Embracing change in early childhood

It’s nearly a year now since the raft of regulatory changes linked to the new Law and Regulations started.

While some services have breezed through the new processes, navigating the changes are challenging for many, especially smaller or isolated services without strong system or provider support.

Implementing any new processes requires patience and practice. We know from research and experience in the education sector and elsewhere that new practices tend to meet with resistance. Over time, as they become familiar and more routine, they become easier.

My many conversations with early childhood educators suggest that changes are being embraced willingly and managed thoughtfully and carefully. Most professionals I talk with know the importance of strong foundations for learning and they value a well-articulated focus on evidence-based practices and authentic partnerships with families.

Ensuring that all early childhood services are familiar with the Early Years Learning Framework will take time but there are many opportunities for professional learning and these will continue. Challenges come when centres can’t release staff during work hours or where there are difficulties with written English. Happily, most recent early childhood education graduates are comfortable with the Early Years Learning Framework.

In any change too, there is much ‘back-room’ or hidden work. Behind the formal Quality Improvement Plans and other documentation integral to the new processes is the often invisible day-to-day work of educators who actually implement the Early Years Learning Framework and navigate other aspects of the changes.

Complicating the change process is the instability of work teams in many centres. Centres that struggle to attract and recruit staff are in a perpetual ‘team building’ phase. Sometimes the whole group of educators in a centre turns over in the space of a year or so. These centres never get the chance to move into a consolidation phase and don’t benefit from within-context continuity of experience or expertise. As staff move on a centre may have to start its training and professional learning all over again.

The biggest challenges that I see around the National Quality Framework and the Regulations relate to staffing. Shortages of qualified educators are not new, of course, but with the revised ratios and qualification requirements, difficulties in recruiting and retaining educators to meet minimum regulatory requirements, let alone exceed them, are intensifying. Early childhood teachers willing to work in child care are particularly hard to attract. Achieving pay parity will be just the start here.

This issue of staff shortages must be addressed urgently if changes are to succeed in the longer term. If it is commonplace for centres to have ‘waivers’ or if they can’t operate within regulations quality and viability will be threatened and everyone will be worse off.

Achieving functional clarity, consistency and standardisation around the shifting structures of our complex early childhood sector requires bringing people and processes together to bridge the old and the new in practical ways. At various levels we are all coming to terms with a new operating framework and its language, vision, processes and standards. In doing this we must be able to scope, build, stablise and document quality—as well as focus on our day-to-day interactions with children.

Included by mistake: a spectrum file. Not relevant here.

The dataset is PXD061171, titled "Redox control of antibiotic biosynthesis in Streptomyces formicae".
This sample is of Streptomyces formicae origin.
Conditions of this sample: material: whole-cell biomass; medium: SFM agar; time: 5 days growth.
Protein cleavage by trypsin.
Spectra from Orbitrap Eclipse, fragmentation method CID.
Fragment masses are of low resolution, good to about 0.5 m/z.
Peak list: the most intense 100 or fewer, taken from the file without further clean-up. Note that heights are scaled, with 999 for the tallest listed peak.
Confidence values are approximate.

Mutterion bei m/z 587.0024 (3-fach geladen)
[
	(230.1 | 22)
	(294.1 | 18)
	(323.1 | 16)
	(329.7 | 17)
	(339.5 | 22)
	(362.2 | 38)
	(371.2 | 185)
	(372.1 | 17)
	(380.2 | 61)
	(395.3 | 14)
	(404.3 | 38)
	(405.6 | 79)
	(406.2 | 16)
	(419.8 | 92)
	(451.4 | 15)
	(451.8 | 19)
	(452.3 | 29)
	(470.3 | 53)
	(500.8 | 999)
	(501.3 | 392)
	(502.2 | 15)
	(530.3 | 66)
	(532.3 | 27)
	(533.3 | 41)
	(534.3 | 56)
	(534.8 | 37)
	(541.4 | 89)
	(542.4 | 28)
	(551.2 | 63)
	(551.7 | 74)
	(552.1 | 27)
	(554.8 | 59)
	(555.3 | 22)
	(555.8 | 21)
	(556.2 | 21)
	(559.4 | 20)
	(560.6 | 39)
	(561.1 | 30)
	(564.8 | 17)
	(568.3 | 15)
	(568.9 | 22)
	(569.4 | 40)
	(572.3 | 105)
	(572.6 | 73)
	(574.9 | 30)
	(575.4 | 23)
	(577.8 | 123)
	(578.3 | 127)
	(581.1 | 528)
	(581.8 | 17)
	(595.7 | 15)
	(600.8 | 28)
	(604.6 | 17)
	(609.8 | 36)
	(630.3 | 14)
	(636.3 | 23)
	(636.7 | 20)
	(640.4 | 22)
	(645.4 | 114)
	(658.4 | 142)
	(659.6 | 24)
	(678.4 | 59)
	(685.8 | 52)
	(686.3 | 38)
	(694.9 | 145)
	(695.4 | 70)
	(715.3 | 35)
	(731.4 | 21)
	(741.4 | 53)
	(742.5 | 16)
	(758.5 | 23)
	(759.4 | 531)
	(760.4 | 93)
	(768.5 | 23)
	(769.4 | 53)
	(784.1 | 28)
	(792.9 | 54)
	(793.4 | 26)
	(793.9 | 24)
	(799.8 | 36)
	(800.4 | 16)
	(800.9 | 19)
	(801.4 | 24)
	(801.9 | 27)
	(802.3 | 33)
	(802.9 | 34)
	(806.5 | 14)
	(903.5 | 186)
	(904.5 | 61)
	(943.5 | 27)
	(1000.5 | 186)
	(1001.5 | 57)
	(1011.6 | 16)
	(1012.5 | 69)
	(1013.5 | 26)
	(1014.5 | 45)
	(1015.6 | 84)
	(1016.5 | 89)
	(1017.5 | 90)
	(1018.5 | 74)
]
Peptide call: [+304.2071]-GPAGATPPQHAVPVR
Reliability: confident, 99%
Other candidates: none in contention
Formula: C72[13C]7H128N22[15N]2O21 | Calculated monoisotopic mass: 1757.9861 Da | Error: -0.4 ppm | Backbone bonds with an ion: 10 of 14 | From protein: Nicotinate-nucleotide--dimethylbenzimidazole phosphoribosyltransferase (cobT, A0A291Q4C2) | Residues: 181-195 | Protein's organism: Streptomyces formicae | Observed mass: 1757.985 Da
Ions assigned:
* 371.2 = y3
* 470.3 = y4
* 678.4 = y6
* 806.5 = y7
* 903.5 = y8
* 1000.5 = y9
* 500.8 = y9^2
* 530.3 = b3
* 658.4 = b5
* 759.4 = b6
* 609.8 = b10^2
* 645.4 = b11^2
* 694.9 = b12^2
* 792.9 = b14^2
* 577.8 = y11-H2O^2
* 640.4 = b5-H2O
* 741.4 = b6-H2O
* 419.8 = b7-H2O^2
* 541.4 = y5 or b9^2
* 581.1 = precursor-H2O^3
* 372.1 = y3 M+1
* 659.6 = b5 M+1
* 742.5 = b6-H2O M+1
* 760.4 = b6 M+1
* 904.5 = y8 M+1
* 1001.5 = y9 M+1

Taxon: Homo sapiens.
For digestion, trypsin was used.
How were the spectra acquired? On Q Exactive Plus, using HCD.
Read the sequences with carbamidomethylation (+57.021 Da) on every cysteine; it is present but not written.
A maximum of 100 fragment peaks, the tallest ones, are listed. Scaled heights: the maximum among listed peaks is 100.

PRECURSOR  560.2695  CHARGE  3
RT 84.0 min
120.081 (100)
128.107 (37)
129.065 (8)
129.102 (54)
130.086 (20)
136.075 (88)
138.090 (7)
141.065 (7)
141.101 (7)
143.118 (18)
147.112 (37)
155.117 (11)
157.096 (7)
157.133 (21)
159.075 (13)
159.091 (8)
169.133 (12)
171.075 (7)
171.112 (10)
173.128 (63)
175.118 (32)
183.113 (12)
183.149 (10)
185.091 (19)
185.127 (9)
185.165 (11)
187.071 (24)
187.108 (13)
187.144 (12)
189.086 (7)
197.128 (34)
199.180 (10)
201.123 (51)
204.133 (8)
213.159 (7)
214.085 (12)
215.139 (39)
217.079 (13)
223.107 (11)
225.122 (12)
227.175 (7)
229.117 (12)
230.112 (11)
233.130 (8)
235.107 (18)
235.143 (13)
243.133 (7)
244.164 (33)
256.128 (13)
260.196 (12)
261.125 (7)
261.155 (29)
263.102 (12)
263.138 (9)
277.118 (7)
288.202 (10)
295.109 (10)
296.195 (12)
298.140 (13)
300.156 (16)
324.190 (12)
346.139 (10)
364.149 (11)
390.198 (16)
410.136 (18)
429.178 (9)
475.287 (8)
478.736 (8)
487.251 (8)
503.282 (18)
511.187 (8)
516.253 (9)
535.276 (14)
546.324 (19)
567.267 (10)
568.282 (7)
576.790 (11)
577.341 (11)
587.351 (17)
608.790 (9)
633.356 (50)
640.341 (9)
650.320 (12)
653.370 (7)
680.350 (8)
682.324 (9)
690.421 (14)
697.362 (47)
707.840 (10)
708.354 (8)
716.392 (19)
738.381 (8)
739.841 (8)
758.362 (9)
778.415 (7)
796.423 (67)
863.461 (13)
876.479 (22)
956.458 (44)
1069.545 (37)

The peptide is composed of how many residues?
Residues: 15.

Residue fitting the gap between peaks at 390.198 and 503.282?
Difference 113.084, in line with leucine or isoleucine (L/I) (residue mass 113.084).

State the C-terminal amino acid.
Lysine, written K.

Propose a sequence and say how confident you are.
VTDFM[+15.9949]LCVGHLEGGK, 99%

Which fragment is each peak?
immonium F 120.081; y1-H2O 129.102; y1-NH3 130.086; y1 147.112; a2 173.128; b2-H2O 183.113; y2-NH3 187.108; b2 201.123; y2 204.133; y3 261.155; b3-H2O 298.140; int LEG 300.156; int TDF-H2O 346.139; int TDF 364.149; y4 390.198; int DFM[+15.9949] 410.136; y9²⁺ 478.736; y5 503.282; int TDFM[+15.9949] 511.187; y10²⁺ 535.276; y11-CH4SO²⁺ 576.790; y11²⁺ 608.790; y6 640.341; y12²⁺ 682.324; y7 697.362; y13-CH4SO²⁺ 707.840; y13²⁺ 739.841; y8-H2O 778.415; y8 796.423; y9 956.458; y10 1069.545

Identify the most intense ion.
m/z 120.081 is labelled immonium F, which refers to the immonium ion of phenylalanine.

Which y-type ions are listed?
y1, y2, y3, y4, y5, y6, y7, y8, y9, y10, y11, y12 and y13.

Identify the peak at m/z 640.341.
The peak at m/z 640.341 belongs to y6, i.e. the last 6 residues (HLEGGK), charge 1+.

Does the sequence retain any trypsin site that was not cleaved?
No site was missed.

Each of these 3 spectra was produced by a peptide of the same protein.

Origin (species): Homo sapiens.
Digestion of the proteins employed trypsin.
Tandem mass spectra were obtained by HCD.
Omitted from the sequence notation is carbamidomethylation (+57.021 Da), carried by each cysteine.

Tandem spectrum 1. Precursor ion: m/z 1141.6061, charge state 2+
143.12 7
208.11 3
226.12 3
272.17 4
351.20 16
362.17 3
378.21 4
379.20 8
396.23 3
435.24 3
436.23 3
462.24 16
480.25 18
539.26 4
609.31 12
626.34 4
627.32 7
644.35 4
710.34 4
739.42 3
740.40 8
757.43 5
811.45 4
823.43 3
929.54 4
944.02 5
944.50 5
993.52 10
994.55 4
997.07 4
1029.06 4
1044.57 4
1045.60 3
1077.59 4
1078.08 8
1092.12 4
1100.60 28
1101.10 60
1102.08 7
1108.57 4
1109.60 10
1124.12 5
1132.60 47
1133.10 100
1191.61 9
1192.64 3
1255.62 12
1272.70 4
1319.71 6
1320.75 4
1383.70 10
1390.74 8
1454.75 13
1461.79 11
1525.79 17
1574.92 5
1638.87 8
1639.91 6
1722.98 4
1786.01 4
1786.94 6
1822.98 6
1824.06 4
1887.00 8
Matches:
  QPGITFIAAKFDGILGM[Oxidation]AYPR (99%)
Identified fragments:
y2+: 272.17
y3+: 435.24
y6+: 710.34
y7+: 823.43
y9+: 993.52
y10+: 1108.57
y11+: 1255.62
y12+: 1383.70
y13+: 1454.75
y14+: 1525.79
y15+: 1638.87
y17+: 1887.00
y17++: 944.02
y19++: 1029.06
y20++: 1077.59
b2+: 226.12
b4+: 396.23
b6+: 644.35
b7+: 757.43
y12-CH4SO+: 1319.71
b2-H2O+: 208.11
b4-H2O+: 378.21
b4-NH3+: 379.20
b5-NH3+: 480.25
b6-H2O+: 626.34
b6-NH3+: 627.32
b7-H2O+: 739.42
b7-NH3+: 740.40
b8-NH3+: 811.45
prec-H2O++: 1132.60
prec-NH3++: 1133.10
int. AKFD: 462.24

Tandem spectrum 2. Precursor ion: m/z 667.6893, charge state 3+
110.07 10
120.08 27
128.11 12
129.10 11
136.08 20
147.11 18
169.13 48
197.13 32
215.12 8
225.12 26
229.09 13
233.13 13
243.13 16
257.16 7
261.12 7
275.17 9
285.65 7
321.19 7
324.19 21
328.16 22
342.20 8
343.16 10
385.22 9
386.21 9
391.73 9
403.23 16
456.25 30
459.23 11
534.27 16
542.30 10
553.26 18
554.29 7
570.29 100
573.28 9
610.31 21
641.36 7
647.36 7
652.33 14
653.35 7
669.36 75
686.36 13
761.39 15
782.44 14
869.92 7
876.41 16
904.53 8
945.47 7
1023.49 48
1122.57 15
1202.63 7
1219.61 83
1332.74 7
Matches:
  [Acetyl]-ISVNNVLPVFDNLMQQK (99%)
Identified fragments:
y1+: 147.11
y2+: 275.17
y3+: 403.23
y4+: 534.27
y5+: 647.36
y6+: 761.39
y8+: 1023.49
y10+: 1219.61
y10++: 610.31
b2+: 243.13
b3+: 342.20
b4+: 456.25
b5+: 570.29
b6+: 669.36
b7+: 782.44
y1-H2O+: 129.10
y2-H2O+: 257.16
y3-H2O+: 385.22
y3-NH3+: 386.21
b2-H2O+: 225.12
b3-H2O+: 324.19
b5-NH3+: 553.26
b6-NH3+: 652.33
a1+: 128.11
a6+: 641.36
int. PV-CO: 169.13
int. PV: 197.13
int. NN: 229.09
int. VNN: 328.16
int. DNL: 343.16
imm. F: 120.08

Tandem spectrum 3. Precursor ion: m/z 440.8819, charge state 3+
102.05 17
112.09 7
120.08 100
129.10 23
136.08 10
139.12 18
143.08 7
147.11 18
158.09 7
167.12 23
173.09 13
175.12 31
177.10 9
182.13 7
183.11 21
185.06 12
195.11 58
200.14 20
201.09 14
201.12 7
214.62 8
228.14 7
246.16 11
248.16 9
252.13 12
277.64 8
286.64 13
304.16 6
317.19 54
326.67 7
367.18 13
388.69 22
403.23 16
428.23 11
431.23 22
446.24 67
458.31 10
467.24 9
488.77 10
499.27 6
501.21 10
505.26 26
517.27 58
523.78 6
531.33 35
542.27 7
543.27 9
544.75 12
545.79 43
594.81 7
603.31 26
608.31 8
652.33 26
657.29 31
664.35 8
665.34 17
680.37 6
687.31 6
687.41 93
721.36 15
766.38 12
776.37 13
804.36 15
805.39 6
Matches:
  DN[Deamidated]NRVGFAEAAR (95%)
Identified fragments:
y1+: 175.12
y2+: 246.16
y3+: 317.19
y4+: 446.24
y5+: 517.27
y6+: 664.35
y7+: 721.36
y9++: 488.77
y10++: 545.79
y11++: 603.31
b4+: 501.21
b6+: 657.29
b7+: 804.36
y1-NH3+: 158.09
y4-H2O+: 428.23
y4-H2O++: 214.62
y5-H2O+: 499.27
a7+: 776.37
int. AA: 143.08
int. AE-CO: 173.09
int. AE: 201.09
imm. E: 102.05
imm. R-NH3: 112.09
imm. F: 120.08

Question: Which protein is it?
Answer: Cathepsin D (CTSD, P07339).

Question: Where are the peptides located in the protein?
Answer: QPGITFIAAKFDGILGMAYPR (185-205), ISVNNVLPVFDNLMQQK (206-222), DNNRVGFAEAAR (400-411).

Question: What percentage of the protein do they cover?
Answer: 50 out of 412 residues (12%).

Despite challenges in the first year, there is widespread support for the quality initiatives. We all agree that every child needs the best start and that boosting early childhood program quality will result in more consistent developmental outcomes across the country. The huge developmental gaps at school starting age must be closed. And while we all recognise that pathways and pedagogies will depend on the nature of children’s strengths, cultural and family backgrounds, and on an early childhood setting’s program orientation, we know that expectations and outcomes for intellectual and social development should be consistent.

This issue of Every Child has a mix of articles designed to support educators’ planning and innovation and to highlight the key role of leadership in these change processes. Ros Cornish writes about the very tricky issue of getting the play mix right while ensuring adherence to the regulations, Pam Linke reminds us why children need comforting and Eileen Wanganeen talks about growing professional competence in working with Australian Aboriginal and Torres Strait Islander cultures. In the area of professional leadership, Carmel Richardson outlines the importance of professionalism and teaching standards, stressing that quality early childhood programs demand educators with specific skill sets and a wealth of specialist knowledge, and Jenny Lewis and Jenny Hill emphasise the key role of purpose in pedagogical leadership in the early childhood sector.

The informative piece by Suzanne Northcott on the Early Years Workforce Strategy outlines some key cross-government strategies to help build the skilled workforce we need to foster high-quality early childhood services and achieve the best outcomes for children. Importantly, it acknowledges that educating young children is complex work that requires enhanced qualifications and ongoing professional development.

Alison Elliott

Every Child magazine – vol. 18 no. 4, 2012.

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